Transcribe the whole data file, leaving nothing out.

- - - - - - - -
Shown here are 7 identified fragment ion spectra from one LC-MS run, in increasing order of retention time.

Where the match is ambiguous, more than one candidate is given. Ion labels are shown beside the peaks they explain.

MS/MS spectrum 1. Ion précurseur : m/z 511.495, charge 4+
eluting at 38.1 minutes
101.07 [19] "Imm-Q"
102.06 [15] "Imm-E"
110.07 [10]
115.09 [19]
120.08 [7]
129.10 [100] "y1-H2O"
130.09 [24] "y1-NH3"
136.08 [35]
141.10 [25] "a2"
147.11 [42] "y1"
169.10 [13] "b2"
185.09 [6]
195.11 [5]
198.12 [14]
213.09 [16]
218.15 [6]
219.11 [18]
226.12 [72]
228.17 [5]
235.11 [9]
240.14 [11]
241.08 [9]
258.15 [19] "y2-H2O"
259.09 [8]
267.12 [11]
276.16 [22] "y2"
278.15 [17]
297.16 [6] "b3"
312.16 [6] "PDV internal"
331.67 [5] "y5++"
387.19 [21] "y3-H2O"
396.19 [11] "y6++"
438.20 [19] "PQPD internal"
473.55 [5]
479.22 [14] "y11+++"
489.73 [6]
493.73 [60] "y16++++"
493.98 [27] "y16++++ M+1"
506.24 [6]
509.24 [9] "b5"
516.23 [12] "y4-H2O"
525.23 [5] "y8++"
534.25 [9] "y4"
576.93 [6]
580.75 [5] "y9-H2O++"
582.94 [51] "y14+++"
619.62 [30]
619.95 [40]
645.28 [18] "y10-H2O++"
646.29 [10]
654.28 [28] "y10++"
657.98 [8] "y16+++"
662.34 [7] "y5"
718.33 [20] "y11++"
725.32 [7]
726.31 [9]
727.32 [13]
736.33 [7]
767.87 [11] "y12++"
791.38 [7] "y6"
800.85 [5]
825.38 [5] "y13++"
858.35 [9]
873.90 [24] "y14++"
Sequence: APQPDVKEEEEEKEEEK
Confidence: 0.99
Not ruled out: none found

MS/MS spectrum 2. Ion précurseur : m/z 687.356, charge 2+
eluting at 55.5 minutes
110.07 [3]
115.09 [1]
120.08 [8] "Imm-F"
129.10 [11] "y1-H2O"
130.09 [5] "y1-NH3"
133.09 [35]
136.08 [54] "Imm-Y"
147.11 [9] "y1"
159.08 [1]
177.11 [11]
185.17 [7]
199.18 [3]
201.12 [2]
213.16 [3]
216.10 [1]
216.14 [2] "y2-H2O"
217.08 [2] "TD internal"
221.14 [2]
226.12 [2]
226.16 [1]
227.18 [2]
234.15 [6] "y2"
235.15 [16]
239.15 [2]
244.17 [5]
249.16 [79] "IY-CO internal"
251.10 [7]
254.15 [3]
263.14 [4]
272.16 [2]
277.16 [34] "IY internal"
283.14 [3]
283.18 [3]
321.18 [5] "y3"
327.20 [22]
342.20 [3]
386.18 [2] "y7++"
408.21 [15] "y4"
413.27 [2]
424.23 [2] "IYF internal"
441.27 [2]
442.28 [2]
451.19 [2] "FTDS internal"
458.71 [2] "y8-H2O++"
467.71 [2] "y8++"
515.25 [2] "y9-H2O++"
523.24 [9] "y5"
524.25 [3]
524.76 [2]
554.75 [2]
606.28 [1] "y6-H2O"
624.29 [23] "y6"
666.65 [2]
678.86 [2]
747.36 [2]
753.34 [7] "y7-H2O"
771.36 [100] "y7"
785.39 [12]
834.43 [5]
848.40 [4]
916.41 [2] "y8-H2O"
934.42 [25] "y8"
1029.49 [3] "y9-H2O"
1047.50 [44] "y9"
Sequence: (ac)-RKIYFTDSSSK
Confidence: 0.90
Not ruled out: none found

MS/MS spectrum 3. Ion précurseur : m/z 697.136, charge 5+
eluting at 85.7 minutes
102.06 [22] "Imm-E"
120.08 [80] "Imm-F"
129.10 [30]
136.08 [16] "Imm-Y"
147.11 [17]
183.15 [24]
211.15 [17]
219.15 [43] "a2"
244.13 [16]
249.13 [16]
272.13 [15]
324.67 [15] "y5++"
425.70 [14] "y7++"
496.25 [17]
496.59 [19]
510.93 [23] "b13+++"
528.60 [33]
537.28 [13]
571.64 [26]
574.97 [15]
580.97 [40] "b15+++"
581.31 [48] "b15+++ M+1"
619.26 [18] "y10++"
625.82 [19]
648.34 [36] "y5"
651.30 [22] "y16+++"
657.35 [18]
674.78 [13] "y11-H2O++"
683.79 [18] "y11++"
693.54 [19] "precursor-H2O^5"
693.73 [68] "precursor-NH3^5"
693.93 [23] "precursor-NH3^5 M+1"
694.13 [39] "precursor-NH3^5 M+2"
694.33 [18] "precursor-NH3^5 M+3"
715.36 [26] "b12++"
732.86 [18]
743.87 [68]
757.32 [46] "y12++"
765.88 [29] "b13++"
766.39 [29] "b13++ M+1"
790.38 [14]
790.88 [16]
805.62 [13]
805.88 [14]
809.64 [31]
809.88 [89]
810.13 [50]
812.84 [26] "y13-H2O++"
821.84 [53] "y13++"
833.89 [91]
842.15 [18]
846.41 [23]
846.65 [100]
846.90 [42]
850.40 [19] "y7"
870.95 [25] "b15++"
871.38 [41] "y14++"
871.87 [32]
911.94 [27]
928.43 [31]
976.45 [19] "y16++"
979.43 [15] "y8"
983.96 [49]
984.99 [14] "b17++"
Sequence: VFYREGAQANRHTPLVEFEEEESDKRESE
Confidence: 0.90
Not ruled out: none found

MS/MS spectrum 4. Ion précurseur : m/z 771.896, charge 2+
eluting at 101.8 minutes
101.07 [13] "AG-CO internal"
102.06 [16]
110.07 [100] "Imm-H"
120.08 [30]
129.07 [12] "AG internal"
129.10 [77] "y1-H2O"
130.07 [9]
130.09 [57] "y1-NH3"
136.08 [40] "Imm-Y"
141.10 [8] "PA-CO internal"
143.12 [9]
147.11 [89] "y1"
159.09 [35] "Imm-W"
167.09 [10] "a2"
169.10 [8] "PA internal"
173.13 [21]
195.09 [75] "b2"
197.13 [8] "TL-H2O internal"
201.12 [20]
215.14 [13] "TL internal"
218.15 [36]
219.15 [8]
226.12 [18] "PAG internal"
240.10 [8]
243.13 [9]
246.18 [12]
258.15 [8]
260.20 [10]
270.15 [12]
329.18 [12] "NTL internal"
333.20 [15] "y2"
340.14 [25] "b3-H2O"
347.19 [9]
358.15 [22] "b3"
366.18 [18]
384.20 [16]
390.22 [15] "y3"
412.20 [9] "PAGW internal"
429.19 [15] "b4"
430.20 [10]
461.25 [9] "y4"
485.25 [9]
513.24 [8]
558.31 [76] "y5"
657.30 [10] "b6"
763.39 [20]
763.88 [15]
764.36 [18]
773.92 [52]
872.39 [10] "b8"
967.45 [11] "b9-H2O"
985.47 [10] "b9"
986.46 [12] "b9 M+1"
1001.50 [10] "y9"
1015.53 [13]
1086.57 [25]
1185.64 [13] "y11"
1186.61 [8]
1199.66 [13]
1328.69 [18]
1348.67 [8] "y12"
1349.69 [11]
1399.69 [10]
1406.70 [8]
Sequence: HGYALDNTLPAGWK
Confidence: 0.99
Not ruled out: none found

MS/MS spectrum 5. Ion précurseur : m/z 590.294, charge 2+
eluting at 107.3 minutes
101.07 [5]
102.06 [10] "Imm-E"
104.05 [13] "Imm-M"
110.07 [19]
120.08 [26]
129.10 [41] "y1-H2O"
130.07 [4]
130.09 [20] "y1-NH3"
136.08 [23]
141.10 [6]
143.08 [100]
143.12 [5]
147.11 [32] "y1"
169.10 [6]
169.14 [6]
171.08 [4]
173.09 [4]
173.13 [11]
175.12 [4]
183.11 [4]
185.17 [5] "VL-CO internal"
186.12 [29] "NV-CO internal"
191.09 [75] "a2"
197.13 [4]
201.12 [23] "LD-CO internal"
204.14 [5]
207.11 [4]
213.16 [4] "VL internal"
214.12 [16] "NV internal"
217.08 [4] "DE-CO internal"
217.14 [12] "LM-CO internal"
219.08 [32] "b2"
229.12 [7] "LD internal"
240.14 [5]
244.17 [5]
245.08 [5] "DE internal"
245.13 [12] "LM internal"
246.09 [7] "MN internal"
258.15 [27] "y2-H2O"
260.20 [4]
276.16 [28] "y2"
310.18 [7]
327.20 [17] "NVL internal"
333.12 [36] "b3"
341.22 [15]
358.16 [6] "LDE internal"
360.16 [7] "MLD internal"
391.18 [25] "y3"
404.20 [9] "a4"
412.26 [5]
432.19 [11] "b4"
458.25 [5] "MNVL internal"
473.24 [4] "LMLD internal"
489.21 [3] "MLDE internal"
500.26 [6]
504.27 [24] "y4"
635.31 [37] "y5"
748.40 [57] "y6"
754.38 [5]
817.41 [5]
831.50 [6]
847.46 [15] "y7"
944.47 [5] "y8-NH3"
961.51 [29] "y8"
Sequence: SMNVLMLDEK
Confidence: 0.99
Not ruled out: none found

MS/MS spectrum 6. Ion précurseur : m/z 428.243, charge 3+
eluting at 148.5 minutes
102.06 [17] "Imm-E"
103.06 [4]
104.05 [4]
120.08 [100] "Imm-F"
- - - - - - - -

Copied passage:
Shown here are 7 identified fragment ion spectra from one LC-MS run, in increasing order of retention time.

Where the match is ambiguous, more than one candidate is given. Ion labels are shown beside the peaks they explain.

MS/MS spectrum 1. Ion précurseur : m/z 511.495, charge 4+
eluting at 38.1 minutes
101.07 [19] "Imm-Q"
102.06 [15] "Imm-E"
110.07 [10]
115.09 [19]
120.08 [7]
129.10 [100] "y1-H2O"
130.09 [24] "y1-NH3"
136.08 [35]
141.10 [25] "a2"
147.11 [42] "y1"
169.10 [13] "b2"
185.09 [6]
195.11 [5]
198.12 [14]
213.09 [16]
218.15 [6]
219.11 [18]
226.12 [72]
228.17 [5]
235.11 [9]
240.14 [11]
241.08 [9]
258.15 [19] "y2-H2O"
259.09 [8]
267.12 [11]
276.16 [22] "y2"
278.15 [17]
297.16 [6] "b3"
312.16 [6] "PDV internal"
331.67 [5] "y5++"
387.19 [21] "y3-H2O"
396.19 [11] "y6++"
438.20 [19] "PQPD internal"
473.55 [5]
479.22 [14] "y11+++"
489.73 [6]
493.73 [60] "y16++++"
493.98 [27] "y16++++ M+1"
506.24 [6]
509.24 [9] "b5"
516.23 [12] "y4-H2O"
525.23 [5] "y8++"
534.25 [9] "y4"
576.93 [6]
580.75 [5] "y9-H2O++"
582.94 [51] "y14+++"
619.62 [30]
619.95 [40]
645.28 [18] "y10-H2O++"
646.29 [10]
654.28 [28] "y10++"
657.98 [8] "y16+++"
662.34 [7] "y5"
718.33 [20] "y11++"
725.32 [7]
726.31 [9]
727.32 [13]
736.33 [7]
767.87 [11] "y12++"
791.38 [7] "y6"
800.85 [5]
825.38 [5] "y13++"
858.35 [9]
873.90 [24] "y14++"
Sequence: APQPDVKEEEEEKEEEK
Confidence: 0.99
Not ruled out: none found

MS/MS spectrum 2. Ion précurseur : m/z 687.356, charge 2+
eluting at 55.5 minutes
110.07 [3]
115.09 [1]
120.08 [8] "Imm-F"
129.10 [11] "y1-H2O"
130.09 [5] "y1-NH3"
133.09 [35]
136.08 [54] "Imm-Y"
147.11 [9] "y1"
159.08 [1]
177.11 [11]
185.17 [7]
199.18 [3]
201.12 [2]
213.16 [3]
216.10 [1]
216.14 [2] "y2-H2O"
217.08 [2] "TD internal"
221.14 [2]
226.12 [2]
226.16 [1]
227.18 [2]
234.15 [6] "y2"
235.15 [16]
239.15 [2]
244.17 [5]
249.16 [79] "IY-CO internal"
251.10 [7]
254.15 [3]
263.14 [4]
272.16 [2]
277.16 [34] "IY internal"
283.14 [3]
283.18 [3]
321.18 [5] "y3"
327.20 [22]
342.20 [3]
386.18 [2] "y7++"
408.21 [15] "y4"
413.27 [2]
424.23 [2] "IYF internal"
441.27 [2]
442.28 [2]
451.19 [2] "FTDS internal"
458.71 [2] "y8-H2O++"
467.71 [2] "y8++"
515.25 [2] "y9-H2O++"
523.24 [9] "y5"
524.25 [3]
524.76 [2]
554.75 [2]
606.28 [1] "y6-H2O"
624.29 [23] "y6"
666.65 [2]
678.86 [2]
747.36 [2]
753.34 [7] "y7-H2O"
771.36 [100] "y7"
785.39 [12]
834.43 [5]
848.40 [4]
916.41 [2] "y8-H2O"
934.42 [25] "y8"
1029.49 [3] "y9-H2O"
1047.50 [44] "y9"
Sequence: (ac)-RKIYFTDSSSK
Confidence: 0.90
Not ruled out: none found

MS/MS spectrum 3. Ion précurseur : m/z 697.136, charge 5+
eluting at 85.7 minutes
102.06 [22] "Imm-E"
120.08 [80] "Imm-F"
129.10 [30]
136.08 [16] "Imm-Y"
147.11 [17]
183.15 [24]
211.15 [17]
219.15 [43] "a2"
244.13 [16]
249.13 [16]
272.13 [15]
324.67 [15] "y5++"
425.70 [14] "y7++"
496.25 [17]
496.59 [19]
510.93 [23] "b13+++"
528.60 [33]
537.28 [13]
571.64 [26]
574.97 [15]
580.97 [40] "b15+++"
581.31 [48] "b15+++ M+1"
619.26 [18] "y10++"
625.82 [19]
648.34 [36] "y5"
651.30 [22] "y16+++"
657.35 [18]
674.78 [13] "y11-H2O++"
683.79 [18] "y11++"
693.54 [19] "precursor-H2O^5"
693.73 [68] "precursor-NH3^5"
693.93 [23] "precursor-NH3^5 M+1"
694.13 [39] "precursor-NH3^5 M+2"
694.33 [18] "precursor-NH3^5 M+3"
715.36 [26] "b12++"
732.86 [18]
743.87 [68]
757.32 [46] "y12++"
765.88 [29] "b13++"
766.39 [29] "b13++ M+1"
790.38 [14]
790.88 [16]
805.62 [13]
805.88 [14]
809.64 [31]
809.88 [89]
810.13 [50]
812.84 [26] "y13-H2O++"
821.84 [53] "y13++"
833.89 [91]
842.15 [18]
846.41 [23]
846.65 [100]
846.90 [42]
850.40 [19] "y7"
870.95 [25] "b15++"
871.38 [41] "y14++"
871.87 [32]
911.94 [27]
928.43 [31]
976.45 [19] "y16++"
979.43 [15] "y8"
983.96 [49]
984.99 [14] "b17++"
Sequence: VFYREGAQANRHTPLVEFEEEESDKRESE
Confidence: 0.90
Not ruled out: none found

MS/MS spectrum 4. Ion précurseur : m/z 771.896, charge 2+
eluting at 101.8 minutes
101.07 [13] "AG-CO internal"
102.06 [16]
110.07 [100] "Imm-H"
120.08 [30]
129.07 [12] "AG internal"
129.10 [77] "y1-H2O"
130.07 [9]
130.09 [57] "y1-NH3"
136.08 [40] "Imm-Y"
141.10 [8] "PA-CO internal"
143.12 [9]
147.11 [89] "y1"
159.09 [35] "Imm-W"
167.09 [10] "a2"
169.10 [8] "PA internal"
173.13 [21]
195.09 [75] "b2"
197.13 [8] "TL-H2O internal"
201.12 [20]
215.14 [13] "TL internal"
218.15 [36]
219.15 [8]
226.12 [18] "PAG internal"
240.10 [8]
243.13 [9]
246.18 [12]
258.15 [8]
260.20 [10]
270.15 [12]
329.18 [12] "NTL internal"
333.20 [15] "y2"
340.14 [25] "b3-H2O"
347.19 [9]
358.15 [22] "b3"
366.18 [18]
384.20 [16]
390.22 [15] "y3"
412.20 [9] "PAGW internal"
429.19 [15] "b4"
430.20 [10]
461.25 [9] "y4"
485.25 [9]
513.24 [8]
558.31 [76] "y5"
657.30 [10] "b6"
763.39 [20]
763.88 [15]
764.36 [18]
773.92 [52]
872.39 [10] "b8"
967.45 [11] "b9-H2O"
985.47 [10] "b9"
986.46 [12] "b9 M+1"
1001.50 [10] "y9"
1015.53 [13]
1086.57 [25]
1185.64 [13] "y11"
1186.61 [8]
1199.66 [13]
1328.69 [18]
1348.67 [8] "y12"
1349.69 [11]
1399.69 [10]
1406.70 [8]
Sequence: HGYALDNTLPAGWK
Confidence: 0.99
Not ruled out: none found

MS/MS spectrum 5. Ion précurseur : m/z 590.294, charge 2+
eluting at 107.3 minutes
101.07 [5]
102.06 [10] "Imm-E"
104.05 [13] "Imm-M"
110.07 [19]
120.08 [26]
129.10 [41] "y1-H2O"
130.07 [4]
130.09 [20] "y1-NH3"
136.08 [23]
141.10 [6]
143.08 [100]
143.12 [5]
147.11 [32] "y1"
169.10 [6]
169.14 [6]
171.08 [4]
173.09 [4]
173.13 [11]
175.12 [4]
183.11 [4]
185.17 [5] "VL-CO internal"
186.12 [29] "NV-CO internal"
191.09 [75] "a2"
197.13 [4]
201.12 [23] "LD-CO internal"
204.14 [5]
207.11 [4]
213.16 [4] "VL internal"
214.12 [16] "NV internal"
217.08 [4] "DE-CO internal"
217.14 [12] "LM-CO internal"
219.08 [32] "b2"
229.12 [7] "LD internal"
240.14 [5]
244.17 [5]
245.08 [5] "DE internal"
245.13 [12] "LM internal"
246.09 [7] "MN internal"
258.15 [27] "y2-H2O"
260.20 [4]
276.16 [28] "y2"
310.18 [7]
327.20 [17] "NVL internal"
333.12 [36] "b3"
341.22 [15]
358.16 [6] "LDE internal"
360.16 [7] "MLD internal"
391.18 [25] "y3"
404.20 [9] "a4"
412.26 [5]
432.19 [11] "b4"
458.25 [5] "MNVL internal"
473.24 [4] "LMLD internal"
489.21 [3] "MLDE internal"
500.26 [6]
504.27 [24] "y4"
635.31 [37] "y5"
748.40 [57] "y6"
754.38 [5]
817.41 [5]
831.50 [6]
847.46 [15] "y7"
944.47 [5] "y8-NH3"
961.51 [29] "y8"
Sequence: SMNVLMLDEK
Confidence: 0.99
Not ruled out: none found

MS/MS spectrum 6. Ion précurseur : m/z 428.243, charge 3+
eluting at 148.5 minutes
102.06 [17] "Imm-E"
103.06 [4]
104.05 [4]
120.08 [100] "Imm-F"